Working months (can collect Juice)
- Male from November to March
- Female from July to October
Major product - Toddy-juice and jaggery (candy) though there are other uses The toddy-palm plays an important role in Myanmar rural life. It gives shade, drink and food, as well as provides materials for making household utensils. It is also used in building shelters, for making jewelry, medicines, and for a variety of other purposes.
Toddy is harvested from 15 year old toddy palm. The sweet sap comes from toddy-udders (Htan-no) of male trees. (Htan-nou : spadix from which juice ooze out. Actually, they are spathe-long leaf-like part enclosing a flower cluster ).It can be seen only on male palm. Toddy climber use clamp to prepare the stalk. They bind the udders and chop a little of it's tip to flow the sap. A tree has at least three packs of binding udders. Toddy climber bruise female toddy palm's stalk that bear young fruits and slice a little to each fruit for sap collection. Small pots are strategically hung below the incision on the stalk to catch dripping sap. Toddy juice is sweet when first harvested from the trees, but it may be fermented in the sun to make an alcoholic drink, called “toddy beer” or “toddy wine.”
Jaggery (or toddy palm candy) is a popular product of toddy sap. After the sap is collected, it is poured into a large iron pan then boiled over an open wood fire. When the juice thickens, it is cooled, becoming more solid, and roll by hand into edible pieces of rounded shape. The resulting candy (similar to American sugar maple tree candy) has a smoky, sweet taste and is traditionally served with green tea. Jaggery is an essential ingredient in recipes for Myanmar snacks, such as Moun-let-kauk and Moun-sein-poun.
Fruit of the toddy palm is borne only by Htan-ma (female palm). Inside the young fruit, there has two or three white soft kernel (actually they are seeds). It is cool in taste and rich in vitamins and minerals.
When ripe, the fruit is squeezed for its juice then mixed with rice to form a batter that is steamed in small cups. The result is a rich yellow custard-like snack called Htan-thee-moun. It is delicious with finely shredded coconut.
Roots ( They are shoot sprouting from toddy palm nut ). Ripe fruits are placed in wet sandy soil in August. The shoots about a feet long are dug out of the ground in November. They are roasted in an open fire( sometime in hot ash ) until the sheaths burn away, revealing the white soft flesh inside, which can be eaten.
Toddy palm trunks are used as posts for houses, bridges and fences. Even forts have been constructed from trunks.
Fronds comprise the stalk, rib and “leaf” of the toddy tree. The stalk is the “woody” part used for making furniture, oxen yokes, and other wood-like products. Strips are used to weave into baskets, mats, boxes (Htan-kauk-pha means toddy palm frond box) and palm boots woven from strips (called in Myanmar name Htan-shaw-phanat). The leafy green part of the frond is used for walling and roofing huts. Long years ago, people write a letter with stylus on palms leaf especially for Buddhist scriptures, horoscope, zata (record of a person's date of birth). The leaves are strung together with twine. Such packets of palms leaf manuscripts could be seen in museums.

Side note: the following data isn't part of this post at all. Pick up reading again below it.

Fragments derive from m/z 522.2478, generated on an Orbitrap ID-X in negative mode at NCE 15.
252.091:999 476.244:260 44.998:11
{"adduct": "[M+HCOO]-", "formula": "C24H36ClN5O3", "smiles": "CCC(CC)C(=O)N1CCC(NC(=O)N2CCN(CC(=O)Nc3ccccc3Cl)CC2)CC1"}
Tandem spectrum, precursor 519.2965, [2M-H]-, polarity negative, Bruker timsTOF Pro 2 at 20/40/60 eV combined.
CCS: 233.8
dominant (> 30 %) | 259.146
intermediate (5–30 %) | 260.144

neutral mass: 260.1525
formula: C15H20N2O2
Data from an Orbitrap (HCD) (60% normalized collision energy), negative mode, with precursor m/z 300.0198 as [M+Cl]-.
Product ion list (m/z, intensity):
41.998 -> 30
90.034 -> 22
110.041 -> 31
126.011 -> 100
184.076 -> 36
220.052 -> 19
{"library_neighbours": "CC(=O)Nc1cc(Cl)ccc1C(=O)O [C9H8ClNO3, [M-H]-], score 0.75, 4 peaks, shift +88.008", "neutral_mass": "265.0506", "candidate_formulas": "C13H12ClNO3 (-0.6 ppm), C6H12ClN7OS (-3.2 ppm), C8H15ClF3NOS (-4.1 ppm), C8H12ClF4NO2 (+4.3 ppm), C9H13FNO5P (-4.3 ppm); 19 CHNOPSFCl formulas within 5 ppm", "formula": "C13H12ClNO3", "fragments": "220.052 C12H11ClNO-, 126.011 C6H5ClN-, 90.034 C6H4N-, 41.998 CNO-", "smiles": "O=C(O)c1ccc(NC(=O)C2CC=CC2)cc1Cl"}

Other uses of toddy products include:
There are many uses for various parts of the toddy palm. These listed are among the most common.
- Ripe toddy fruit is cut into pieces and fed to cattle.
- Half shell of palm seed is used as cup to spoon out of oil or water called toddy palm seed ladle.
- Seeds are pressed to extract toddy oil, used as an ingredient in the manufacture of soap.
- Charcoal (product derived from toddy seeds) is used to relieve stomach ailments.
- Green spikes are used for making fans, toys, and necklaces.
- Palm teat cheroot can be made from toddy-udder.
- Palm vinegar is used in preparing the Ponye-Gyi (sour bean paste) one of Myanmar favorite dish.
The toddy climber has a dangerous, difficult job, but one in which he takes pride. The climber scales up the tree on a makeshift two-part bamboo ladder attached to the tree with lashings of bamboo or palm. The lower ladder, known as Yin-htaung is within reach from the ground. The upper ladder (Yin-hswe) is a narrow access leading him to the very top of the tall tree. A cluster of earthen pots swings from his waist, attached with toddy palm ropes. He carries a sharp knife tucked into his waist for cutting the slits necessary to extract the sap. A bit of wood (ka-laing) is wedged into the crown of the tree to provide seating while he performs his job. Once at the top, the climber positions the pots to collect juice that will ooze out of the cuts the climber makes in the Htan. When he descends, the pots are left in place until full. He climbs the tree again to retrieve the sap-filled pots. The climber scales upwards of fifty trees in a day, going directly from one to the other to retrieve the precious toddy juice.
Historic legend says that toddy sap is include 2 proportion in cement mixture. Jaggery syrup was used as glue to apply paint on pagodas. Nga Htwe Yuu, one of the knights in Bagan Era, climbed one thousand toddy palm tree in one morning. Many poems, proverb and simile are composed about Htan. In Nyaung Yan period (17 Century) the famous poet "Pade Tha Yaza" composed about the life of toddy climbers. Toddy palms are found primarily in arid regions (such as Bagan) where roadside shops sell the tasty products derived from toddy trees. Although the products are shipped throughout Myanmar, it is a special treat to sample the products at their source. Visitors should make a point to stop at one of the shops for a freshly made sample of jaggery or toddy juice. The more adventuresome may want to sample toddy wine. You will find the shop owners friendly and accommodating, and maybe the climber will even give you a demonstration.